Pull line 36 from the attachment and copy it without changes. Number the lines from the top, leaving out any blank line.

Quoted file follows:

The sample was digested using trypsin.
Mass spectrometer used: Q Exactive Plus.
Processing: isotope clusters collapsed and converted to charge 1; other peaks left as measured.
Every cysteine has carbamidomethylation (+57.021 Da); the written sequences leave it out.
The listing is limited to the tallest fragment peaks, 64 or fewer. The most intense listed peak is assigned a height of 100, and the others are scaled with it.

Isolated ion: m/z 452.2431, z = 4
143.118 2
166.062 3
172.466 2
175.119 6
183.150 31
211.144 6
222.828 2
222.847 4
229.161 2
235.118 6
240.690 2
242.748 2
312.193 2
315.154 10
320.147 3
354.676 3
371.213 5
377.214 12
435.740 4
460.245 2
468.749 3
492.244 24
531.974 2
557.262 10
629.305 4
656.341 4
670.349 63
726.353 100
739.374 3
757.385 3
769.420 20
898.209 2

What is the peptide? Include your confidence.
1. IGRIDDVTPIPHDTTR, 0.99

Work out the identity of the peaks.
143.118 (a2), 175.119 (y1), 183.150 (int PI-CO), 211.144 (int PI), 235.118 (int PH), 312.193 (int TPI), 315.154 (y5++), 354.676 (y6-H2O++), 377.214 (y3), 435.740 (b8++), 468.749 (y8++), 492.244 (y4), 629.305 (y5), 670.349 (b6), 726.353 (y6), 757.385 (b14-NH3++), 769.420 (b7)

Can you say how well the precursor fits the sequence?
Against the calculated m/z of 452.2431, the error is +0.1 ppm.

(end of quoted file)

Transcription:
757.385 3